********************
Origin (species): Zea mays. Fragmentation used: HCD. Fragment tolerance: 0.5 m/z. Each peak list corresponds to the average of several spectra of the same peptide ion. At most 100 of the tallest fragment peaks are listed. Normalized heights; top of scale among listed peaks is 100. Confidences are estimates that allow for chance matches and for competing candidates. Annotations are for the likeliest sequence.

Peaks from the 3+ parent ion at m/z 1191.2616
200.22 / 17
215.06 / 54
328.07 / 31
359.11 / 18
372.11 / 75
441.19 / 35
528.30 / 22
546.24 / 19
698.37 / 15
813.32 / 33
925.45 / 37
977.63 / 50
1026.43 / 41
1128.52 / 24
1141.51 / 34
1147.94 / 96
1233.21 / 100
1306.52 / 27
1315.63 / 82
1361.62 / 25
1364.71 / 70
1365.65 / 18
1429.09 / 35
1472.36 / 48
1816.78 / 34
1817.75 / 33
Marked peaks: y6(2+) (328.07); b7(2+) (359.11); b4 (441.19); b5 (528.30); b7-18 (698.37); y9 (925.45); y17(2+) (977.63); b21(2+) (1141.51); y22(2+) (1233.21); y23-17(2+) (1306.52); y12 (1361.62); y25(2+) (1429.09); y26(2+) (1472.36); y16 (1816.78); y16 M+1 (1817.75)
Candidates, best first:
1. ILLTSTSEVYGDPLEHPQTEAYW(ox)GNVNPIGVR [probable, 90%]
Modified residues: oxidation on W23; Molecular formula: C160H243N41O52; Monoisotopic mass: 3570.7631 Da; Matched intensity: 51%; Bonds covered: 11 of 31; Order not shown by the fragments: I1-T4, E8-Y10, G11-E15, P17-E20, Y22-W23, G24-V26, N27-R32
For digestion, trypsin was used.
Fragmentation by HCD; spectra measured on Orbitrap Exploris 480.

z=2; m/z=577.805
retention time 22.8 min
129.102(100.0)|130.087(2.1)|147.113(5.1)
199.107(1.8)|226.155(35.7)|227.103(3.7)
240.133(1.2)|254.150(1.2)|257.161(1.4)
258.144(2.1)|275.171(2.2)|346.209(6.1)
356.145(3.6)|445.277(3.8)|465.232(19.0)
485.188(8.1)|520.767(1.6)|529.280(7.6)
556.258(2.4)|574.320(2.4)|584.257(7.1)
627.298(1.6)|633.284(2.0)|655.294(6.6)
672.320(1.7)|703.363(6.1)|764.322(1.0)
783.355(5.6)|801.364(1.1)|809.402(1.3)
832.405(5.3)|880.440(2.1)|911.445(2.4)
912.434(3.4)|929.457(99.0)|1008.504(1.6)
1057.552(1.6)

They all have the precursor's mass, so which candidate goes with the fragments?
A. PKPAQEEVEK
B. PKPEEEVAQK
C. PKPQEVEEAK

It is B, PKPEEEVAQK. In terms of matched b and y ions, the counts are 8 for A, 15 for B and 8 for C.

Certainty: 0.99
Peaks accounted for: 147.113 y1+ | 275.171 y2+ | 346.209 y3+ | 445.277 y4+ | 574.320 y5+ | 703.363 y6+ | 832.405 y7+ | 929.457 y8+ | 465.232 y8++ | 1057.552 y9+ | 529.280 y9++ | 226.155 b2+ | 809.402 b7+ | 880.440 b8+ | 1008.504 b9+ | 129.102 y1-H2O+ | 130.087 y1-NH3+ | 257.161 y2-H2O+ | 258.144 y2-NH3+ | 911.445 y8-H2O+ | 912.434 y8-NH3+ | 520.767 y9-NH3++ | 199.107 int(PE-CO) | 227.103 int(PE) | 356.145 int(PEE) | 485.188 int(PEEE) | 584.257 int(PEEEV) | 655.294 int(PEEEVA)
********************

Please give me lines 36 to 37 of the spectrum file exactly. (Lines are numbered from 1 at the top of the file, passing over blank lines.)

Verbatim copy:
retention time 22.8 min
129.102(100.0)|130.087(2.1)|147.113(5.1)